Suffrage is the right of the people to choose their officials as their representatives, for definite and fixed periods, to whom they entrust the exercise of the powers of government. This right, as conferred by the constitutional provision, is not a natural right of the citizens, but a political right intended to enable them to participate in the process of government to assure it derives its powers from the consent of the governed and this right is well practiced in school. The election process is in need of a standard and secure electronic system that voters can rely on and have trust in. Currently, schools implement its own process for voting; the lack of consistency between polls results in numerous problems. Various models have been developed to address the issues of security, privacy, validation, and quality control. However, these models do not meet all of the requirements needed for a good system. Exploring online voting from a systems perspective can demonstrate the commonalities of the current systems and the possible solutions for the voting process.
Due to numerous current issues, online voting is seen as a procedure that brings more problems than solutions to our society; however, it is likely to be an inexpensive and less time consuming method for all users involved if a reliable and secure system is utilized. Elections allow the populace to choose their representatives and express their preferences for how they will be governed. Naturally, the integrity of the election process is fundamental to the integrity of democracy itself. The election system must be sufficiently robust to withstand a variety of fraudulent behaviors and must be sufficiently transparent and comprehensible that voters and candidates can accept the results of an election. Unsurprisingly, history is littered with examples of elections being manipulated in order to influence their outcome.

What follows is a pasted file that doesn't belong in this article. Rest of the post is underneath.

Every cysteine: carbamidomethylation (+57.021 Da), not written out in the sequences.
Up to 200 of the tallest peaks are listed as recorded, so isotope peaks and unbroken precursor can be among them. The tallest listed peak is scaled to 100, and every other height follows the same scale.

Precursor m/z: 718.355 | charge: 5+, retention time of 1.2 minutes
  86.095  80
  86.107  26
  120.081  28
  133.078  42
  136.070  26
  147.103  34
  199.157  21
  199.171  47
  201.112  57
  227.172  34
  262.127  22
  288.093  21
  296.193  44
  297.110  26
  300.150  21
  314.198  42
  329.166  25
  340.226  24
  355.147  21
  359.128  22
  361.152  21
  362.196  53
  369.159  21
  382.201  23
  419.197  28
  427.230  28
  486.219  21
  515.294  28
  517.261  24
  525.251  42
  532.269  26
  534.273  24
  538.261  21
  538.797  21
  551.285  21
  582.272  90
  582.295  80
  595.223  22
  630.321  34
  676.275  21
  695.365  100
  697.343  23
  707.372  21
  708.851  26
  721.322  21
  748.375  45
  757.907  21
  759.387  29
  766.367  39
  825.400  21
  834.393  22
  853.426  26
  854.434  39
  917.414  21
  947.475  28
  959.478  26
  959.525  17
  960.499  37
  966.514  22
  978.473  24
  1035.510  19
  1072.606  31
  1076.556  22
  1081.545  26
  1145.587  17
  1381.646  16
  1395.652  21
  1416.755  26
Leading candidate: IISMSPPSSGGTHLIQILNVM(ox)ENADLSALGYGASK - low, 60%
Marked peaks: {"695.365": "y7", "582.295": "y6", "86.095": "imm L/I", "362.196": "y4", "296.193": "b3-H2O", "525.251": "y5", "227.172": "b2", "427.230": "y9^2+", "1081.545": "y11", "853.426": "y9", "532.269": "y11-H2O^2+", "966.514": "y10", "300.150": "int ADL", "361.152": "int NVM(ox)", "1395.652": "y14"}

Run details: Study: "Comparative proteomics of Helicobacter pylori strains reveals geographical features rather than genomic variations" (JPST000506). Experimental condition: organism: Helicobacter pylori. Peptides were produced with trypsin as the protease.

The design of a good voting system, whether electronic or using traditional paper ballots or mechanical devices, must satisfy a number of sometimes competing criteria. The anonymity of a voter’s ballot must be preserved, both to guarantee the voter’s safety when voting against a malevolent candidate, and to guarantee that voters have no evidence that proves which candidates received their votes. The existence of such evidence would allow votes to be purchased by a candidate. The voting system must also be tamper-resistant to thwart a wide range of attacks, including ballot stuffing by voters and incorrect tallying by insiders.
The major aim of this Capstone Project is to determine the practical viability in the use of online voting in the the University of San Agustin. Due to the complex nature of online voting, this study will be mainly focused on the security aspect of online voting. The study aims at replicating the ease of use of the traditional paper-based voting. In school elections, citizens who are eligible to vote in an election, use a paper-based ballot when casting their vote. The Online Voting System (OVS) proposed in this study makes it easy for the voter to express his preference especially across different political parties. On the other hand, this system turns out to be quite complex and time consuming to collate statistics and even worse to finish the counting process and declare the official result of the election. The application, therefore, should improve the speed and accuracy in counting the votes without being a detriment to the overall security of the whole system. The study is aimed in finding an optimal solution to these requirements.